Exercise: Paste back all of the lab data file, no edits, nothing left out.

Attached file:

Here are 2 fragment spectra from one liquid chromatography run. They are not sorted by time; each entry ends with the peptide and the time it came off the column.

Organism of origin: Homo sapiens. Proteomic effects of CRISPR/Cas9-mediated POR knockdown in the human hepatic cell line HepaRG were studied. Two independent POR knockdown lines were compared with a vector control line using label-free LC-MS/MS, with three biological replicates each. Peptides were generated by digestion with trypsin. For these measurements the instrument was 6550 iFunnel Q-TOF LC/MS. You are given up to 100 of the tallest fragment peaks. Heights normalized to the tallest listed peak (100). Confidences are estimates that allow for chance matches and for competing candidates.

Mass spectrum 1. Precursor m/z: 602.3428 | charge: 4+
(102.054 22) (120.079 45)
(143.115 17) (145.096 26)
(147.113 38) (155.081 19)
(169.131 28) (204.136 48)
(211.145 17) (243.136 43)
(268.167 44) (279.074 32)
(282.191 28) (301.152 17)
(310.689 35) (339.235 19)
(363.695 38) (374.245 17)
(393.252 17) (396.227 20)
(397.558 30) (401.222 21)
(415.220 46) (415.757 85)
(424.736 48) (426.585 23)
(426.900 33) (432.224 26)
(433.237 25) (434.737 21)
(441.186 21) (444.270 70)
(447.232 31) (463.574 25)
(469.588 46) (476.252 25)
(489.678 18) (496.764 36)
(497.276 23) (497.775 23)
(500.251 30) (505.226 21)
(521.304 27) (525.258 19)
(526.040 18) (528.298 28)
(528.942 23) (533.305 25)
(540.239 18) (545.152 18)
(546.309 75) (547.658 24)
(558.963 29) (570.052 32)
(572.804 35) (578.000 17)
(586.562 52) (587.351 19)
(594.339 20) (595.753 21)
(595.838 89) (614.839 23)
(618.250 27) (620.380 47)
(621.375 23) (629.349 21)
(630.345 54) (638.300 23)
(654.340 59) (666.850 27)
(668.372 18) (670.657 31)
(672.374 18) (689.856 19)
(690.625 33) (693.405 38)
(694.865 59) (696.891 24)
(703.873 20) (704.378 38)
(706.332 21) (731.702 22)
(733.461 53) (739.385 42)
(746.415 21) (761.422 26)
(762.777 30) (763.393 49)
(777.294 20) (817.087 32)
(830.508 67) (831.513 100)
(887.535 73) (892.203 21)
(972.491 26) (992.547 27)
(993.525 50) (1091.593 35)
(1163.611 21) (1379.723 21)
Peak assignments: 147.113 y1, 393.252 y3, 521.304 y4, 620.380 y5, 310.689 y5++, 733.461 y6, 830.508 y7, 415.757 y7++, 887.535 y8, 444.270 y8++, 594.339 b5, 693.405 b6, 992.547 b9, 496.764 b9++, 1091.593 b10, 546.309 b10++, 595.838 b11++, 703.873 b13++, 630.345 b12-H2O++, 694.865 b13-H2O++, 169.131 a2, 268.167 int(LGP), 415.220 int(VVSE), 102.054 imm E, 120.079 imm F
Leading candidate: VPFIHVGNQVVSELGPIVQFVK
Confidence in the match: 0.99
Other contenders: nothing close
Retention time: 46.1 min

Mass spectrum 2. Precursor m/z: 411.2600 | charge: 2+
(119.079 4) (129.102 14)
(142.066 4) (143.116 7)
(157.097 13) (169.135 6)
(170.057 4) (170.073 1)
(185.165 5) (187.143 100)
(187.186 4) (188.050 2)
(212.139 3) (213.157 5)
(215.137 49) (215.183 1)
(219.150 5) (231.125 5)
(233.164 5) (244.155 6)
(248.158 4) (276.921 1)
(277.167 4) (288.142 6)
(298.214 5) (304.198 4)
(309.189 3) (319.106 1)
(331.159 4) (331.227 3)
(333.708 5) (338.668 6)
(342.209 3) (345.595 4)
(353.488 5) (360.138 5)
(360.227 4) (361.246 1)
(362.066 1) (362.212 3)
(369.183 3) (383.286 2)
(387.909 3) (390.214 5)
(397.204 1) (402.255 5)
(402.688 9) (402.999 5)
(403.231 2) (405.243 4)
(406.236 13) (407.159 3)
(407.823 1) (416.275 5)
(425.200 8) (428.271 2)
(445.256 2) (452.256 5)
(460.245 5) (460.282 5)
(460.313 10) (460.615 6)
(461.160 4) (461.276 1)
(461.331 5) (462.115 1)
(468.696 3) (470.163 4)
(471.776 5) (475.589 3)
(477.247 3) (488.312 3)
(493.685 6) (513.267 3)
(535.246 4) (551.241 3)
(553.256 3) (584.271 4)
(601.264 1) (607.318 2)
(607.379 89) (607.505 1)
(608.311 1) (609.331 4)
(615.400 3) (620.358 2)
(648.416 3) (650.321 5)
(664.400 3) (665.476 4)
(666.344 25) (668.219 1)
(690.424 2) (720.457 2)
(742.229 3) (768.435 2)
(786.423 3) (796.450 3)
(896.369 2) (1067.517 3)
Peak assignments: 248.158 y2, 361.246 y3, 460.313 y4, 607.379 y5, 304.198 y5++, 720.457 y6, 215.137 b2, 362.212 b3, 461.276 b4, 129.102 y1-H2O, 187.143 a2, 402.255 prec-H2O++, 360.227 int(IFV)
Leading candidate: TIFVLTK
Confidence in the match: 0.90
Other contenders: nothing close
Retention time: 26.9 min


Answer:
Here are 2 fragment spectra from one liquid chromatography run. They are not sorted by time; each entry ends with the peptide and the time it came off the column.

Organism of origin: Homo sapiens. Proteomic effects of CRISPR/Cas9-mediated POR knockdown in the human hepatic cell line HepaRG were studied. Two independent POR knockdown lines were compared with a vector control line using label-free LC-MS/MS, with three biological replicates each. Peptides were generated by digestion with trypsin. For these measurements the instrument was 6550 iFunnel Q-TOF LC/MS. You are given up to 100 of the tallest fragment peaks. Heights normalized to the tallest listed peak (100). Confidences are estimates that allow for chance matches and for competing candidates.

Mass spectrum 1. Precursor m/z: 602.3428 | charge: 4+
(102.054 22) (120.079 45)
(143.115 17) (145.096 26)
(147.113 38) (155.081 19)
(169.131 28) (204.136 48)
(211.145 17) (243.136 43)
(268.167 44) (279.074 32)
(282.191 28) (301.152 17)
(310.689 35) (339.235 19)
(363.695 38) (374.245 17)
(393.252 17) (396.227 20)
(397.558 30) (401.222 21)
(415.220 46) (415.757 85)
(424.736 48) (426.585 23)
(426.900 33) (432.224 26)
(433.237 25) (434.737 21)
(441.186 21) (444.270 70)
(447.232 31) (463.574 25)
(469.588 46) (476.252 25)
(489.678 18) (496.764 36)
(497.276 23) (497.775 23)
(500.251 30) (505.226 21)
(521.304 27) (525.258 19)
(526.040 18) (528.298 28)
(528.942 23) (533.305 25)
(540.239 18) (545.152 18)
(546.309 75) (547.658 24)
(558.963 29) (570.052 32)
(572.804 35) (578.000 17)
(586.562 52) (587.351 19)
(594.339 20) (595.753 21)
(595.838 89) (614.839 23)
(618.250 27) (620.380 47)
(621.375 23) (629.349 21)
(630.345 54) (638.300 23)
(654.340 59) (666.850 27)
(668.372 18) (670.657 31)
(672.374 18) (689.856 19)
(690.625 33) (693.405 38)
(694.865 59) (696.891 24)
(703.873 20) (704.378 38)
(706.332 21) (731.702 22)
(733.461 53) (739.385 42)
(746.415 21) (761.422 26)
(762.777 30) (763.393 49)
(777.294 20) (817.087 32)
(830.508 67) (831.513 100)
(887.535 73) (892.203 21)
(972.491 26) (992.547 27)
(993.525 50) (1091.593 35)
(1163.611 21) (1379.723 21)
Peak assignments: 147.113 y1, 393.252 y3, 521.304 y4, 620.380 y5, 310.689 y5++, 733.461 y6, 830.508 y7, 415.757 y7++, 887.535 y8, 444.270 y8++, 594.339 b5, 693.405 b6, 992.547 b9, 496.764 b9++, 1091.593 b10, 546.309 b10++, 595.838 b11++, 703.873 b13++, 630.345 b12-H2O++, 694.865 b13-H2O++, 169.131 a2, 268.167 int(LGP), 415.220 int(VVSE), 102.054 imm E, 120.079 imm F
Leading candidate: VPFIHVGNQVVSELGPIVQFVK
Confidence in the match: 0.99
Other contenders: nothing close
Retention time: 46.1 min

Mass spectrum 2. Precursor m/z: 411.2600 | charge: 2+
(119.079 4) (129.102 14)
(142.066 4) (143.116 7)
(157.097 13) (169.135 6)
(170.057 4) (170.073 1)
(185.165 5) (187.143 100)
(187.186 4) (188.050 2)
(212.139 3) (213.157 5)
(215.137 49) (215.183 1)
(219.150 5) (231.125 5)
(233.164 5) (244.155 6)
(248.158 4) (276.921 1)
(277.167 4) (288.142 6)
(298.214 5) (304.198 4)
(309.189 3) (319.106 1)
(331.159 4) (331.227 3)
(333.708 5) (338.668 6)
(342.209 3) (345.595 4)
(353.488 5) (360.138 5)
(360.227 4) (361.246 1)
(362.066 1) (362.212 3)
(369.183 3) (383.286 2)
(387.909 3) (390.214 5)
(397.204 1) (402.255 5)
(402.688 9) (402.999 5)
(403.231 2) (405.243 4)
(406.236 13) (407.159 3)
(407.823 1) (416.275 5)
(425.200 8) (428.271 2)
(445.256 2) (452.256 5)
(460.245 5) (460.282 5)
(460.313 10) (460.615 6)
(461.160 4) (461.276 1)
(461.331 5) (462.115 1)
(468.696 3) (470.163 4)
(471.776 5) (475.589 3)
(477.247 3) (488.312 3)
(493.685 6) (513.267 3)
(535.246 4) (551.241 3)
(553.256 3) (584.271 4)
(601.264 1) (607.318 2)
(607.379 89) (607.505 1)
(608.311 1) (609.331 4)
(615.400 3) (620.358 2)
(648.416 3) (650.321 5)
(664.400 3) (665.476 4)
(666.344 25) (668.219 1)
(690.424 2) (720.457 2)
(742.229 3) (768.435 2)
(786.423 3) (796.450 3)
(896.369 2) (1067.517 3)
Peak assignments: 248.158 y2, 361.246 y3, 460.313 y4, 607.379 y5, 304.198 y5++, 720.457 y6, 215.137 b2, 362.212 b3, 461.276 b4, 129.102 y1-H2O, 187.143 a2, 402.255 prec-H2O++, 360.227 int(IFV)
Leading candidate: TIFVLTK
Confidence in the match: 0.90
Other contenders: nothing close
Retention time: 26.9 min